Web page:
The findings from ASIC’s shadow shopping exercise “reinforces the value” of mortgage brokers by highlighting the advantages of securing a loan via the third-party channel, industry stakeholders have said in response to the new report.
The Australian Securities and Investments Commission (ASIC) yesterday released new research, titled Looking for a mortgage: Consumer experiences and expectations in getting a home loan, as part of a study based off its observations of 300 consumers who were in the process of taking out a home loan, as well as a survey of an additional 2,000 consumers.
The research was designed to examine consumer decision-making in relation to home loans to identify what factors influenced their determination.
According to ASIC, the key findings of its research were:
Following the release of the report, ASIC commissioner Sean Hughes said that lenders, brokers and aggregators “must step up” to make it “easier for consumers to meaningfully compare loan options”, adding that brokers should “communicate how a home loan option has been selected for them
Mr Hughes stated that some consumers were offered loans when “cheaper alternatives” were available, with and stressed the need for greater price transparency.
However, upon reflection of the report, broking industry stakeholders have identified positive findings that highlight the benefits of securing a loan through the broker channel.
The research found that of those who used the broker channel, 42 per cent trusted that they’d receive the best interest rate, compared to 17 per cent of those who went direct to lender.
This follows on from the findings of Momentum Intelligence’s Consumer Access to Mortgages Report, which found that 96 per cent of borrowers were either “very satisfied” or “satisfied” with the service delivered by a broker.
Connective’s managing director, Mark Haron, told The Adviser: “When you read the report in its entirety, it does indicate that going to a mortgage broker gets you a significantly better result than going direct to a bank branch.
“While it may on the surface look like its bashing brokers, it’s actually reinforcing some of the great things that we do.”
However, Mr Haron stressed that the “best” home lending solution for a broker does not always equate to the cheapest interest rate.
“There’s a whole range of things customers need as part of the loan and the process of getting the loan,” he said.
“The cheapest interest rate isn’t necessarily in their best interest when there are other factors that are more important.”
Managing director of the Finance Brokers Association of Australia (FBAA) Peter White agreed: “It’s always very subjective. Best is not always cheapest.
“I think quite often that gets lost a little bit. Just because somebody thinks they should have got the cheapest home loan, as far as interest rates are concerned, it doesn’t mean it was the best one for their circumstances.”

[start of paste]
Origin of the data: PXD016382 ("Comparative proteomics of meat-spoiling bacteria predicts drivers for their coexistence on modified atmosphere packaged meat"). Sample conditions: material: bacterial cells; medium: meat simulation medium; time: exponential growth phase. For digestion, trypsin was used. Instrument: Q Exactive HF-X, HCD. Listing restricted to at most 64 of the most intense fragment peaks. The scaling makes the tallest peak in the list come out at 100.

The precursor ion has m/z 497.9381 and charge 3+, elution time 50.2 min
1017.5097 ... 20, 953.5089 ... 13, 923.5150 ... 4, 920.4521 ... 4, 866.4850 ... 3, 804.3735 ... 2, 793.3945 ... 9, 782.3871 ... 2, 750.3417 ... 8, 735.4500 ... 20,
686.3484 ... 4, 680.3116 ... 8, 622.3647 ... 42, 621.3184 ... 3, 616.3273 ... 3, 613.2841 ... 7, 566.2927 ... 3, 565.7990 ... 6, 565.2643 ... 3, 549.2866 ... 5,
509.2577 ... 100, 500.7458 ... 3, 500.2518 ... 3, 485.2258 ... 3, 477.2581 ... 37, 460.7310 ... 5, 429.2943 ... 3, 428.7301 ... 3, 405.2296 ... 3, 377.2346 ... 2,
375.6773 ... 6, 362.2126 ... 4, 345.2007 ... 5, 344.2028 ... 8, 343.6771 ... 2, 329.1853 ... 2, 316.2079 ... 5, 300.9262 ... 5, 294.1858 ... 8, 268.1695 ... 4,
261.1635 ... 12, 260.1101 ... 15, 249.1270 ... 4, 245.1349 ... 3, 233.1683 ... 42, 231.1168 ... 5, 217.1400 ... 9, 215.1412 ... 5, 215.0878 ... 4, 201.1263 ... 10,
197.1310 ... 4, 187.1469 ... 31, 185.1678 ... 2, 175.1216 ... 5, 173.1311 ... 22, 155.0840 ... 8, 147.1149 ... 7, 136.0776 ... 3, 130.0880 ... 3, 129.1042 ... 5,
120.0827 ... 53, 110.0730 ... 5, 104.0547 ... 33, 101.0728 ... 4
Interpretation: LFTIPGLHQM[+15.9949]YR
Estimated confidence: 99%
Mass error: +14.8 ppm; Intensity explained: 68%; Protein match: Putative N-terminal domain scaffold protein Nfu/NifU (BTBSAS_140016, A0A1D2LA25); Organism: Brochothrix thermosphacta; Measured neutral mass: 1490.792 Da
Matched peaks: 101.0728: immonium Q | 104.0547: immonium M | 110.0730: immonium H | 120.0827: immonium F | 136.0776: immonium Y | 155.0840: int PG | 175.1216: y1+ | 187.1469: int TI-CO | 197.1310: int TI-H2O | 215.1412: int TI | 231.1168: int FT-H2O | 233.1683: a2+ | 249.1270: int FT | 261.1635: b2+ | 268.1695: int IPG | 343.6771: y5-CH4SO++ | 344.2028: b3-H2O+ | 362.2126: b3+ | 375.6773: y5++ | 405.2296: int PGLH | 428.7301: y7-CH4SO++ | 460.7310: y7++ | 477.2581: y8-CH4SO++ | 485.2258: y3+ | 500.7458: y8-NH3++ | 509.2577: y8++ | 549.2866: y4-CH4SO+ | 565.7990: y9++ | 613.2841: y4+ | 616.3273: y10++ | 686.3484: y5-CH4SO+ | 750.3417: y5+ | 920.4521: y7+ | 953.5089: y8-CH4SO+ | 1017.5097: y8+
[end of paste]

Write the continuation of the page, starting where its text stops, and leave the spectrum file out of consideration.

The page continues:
He added: “It’s not like the borrower doesn’t agree to what they take up.
“I always get a little bit concerned when you get commentary that suggests that the borrower has no input, or the borrower has no responsibility for the decisions they make, and they certainly do.”
Mortgage Choice CEO Susan Mitchell welcomed the findings, stating that complexities in the home lending process identified in the report further highlight the utility of the broker proposition.
“The report demonstrates how complex the home loan journey is for borrowers, and we believe it reinforces the value of mortgage brokers who can guide borrowers through the home loan process, particularly those who are undergoing the home loan journey for the first time and those who are less knowledgeable about the process,” she said.
FBAA slams CHOICE
Following the release of ASIC’s research, consumer group CHOICE claimed that the mortgage broking sector is exacerbating the “competition problem”, pointing to ASIC’s finding that almost half of consumers who used a broker were recommended a product from their existing bank.
CHOICE also pointed to ASIC’s finding that 58 per cent of broker clients were recommended less than two loan products.
In response, the FBAA managing director said CHOICE’s comments further illustrated their “disturbing lack of real understanding” of the broking sector.
“I thought CHOICE was meant to provide an independent and unbiased assessment, yet here they are again making extreme, unsubstantiated claims,” Mr White said.
He added that brokers have always looked to give potential borrowers the very best range of options.
“I believe most borrowers are given between four and six options,” he said.
“If brokers are only given one or two options, then that needs to be looked at.”
The FBAA head noted that some borrowers may only be suitable for less than two loan products.
“In reality, depending on the borrower’s circumstances, there may only be one or two options, so it would be wrong to make a generalised statement without knowing all the details of those specific cases,” he said.
“But if we need to, let’s up our game as an industry.”
The release of the research came a day after ASIC announced in its Corporate Plan for FY20 to FY23 that it would be “examining mortgage broker accountability for home loan recommendations” and whether such recommendations “align with consumer requirements and objectives”.
Charbel Kadib is the news editor on The Adviser and Mortgage Business.
Before joining the team in 2017, Charbel completed internships with public relations agency Fifty Acres, and the Department of Communications and the Arts.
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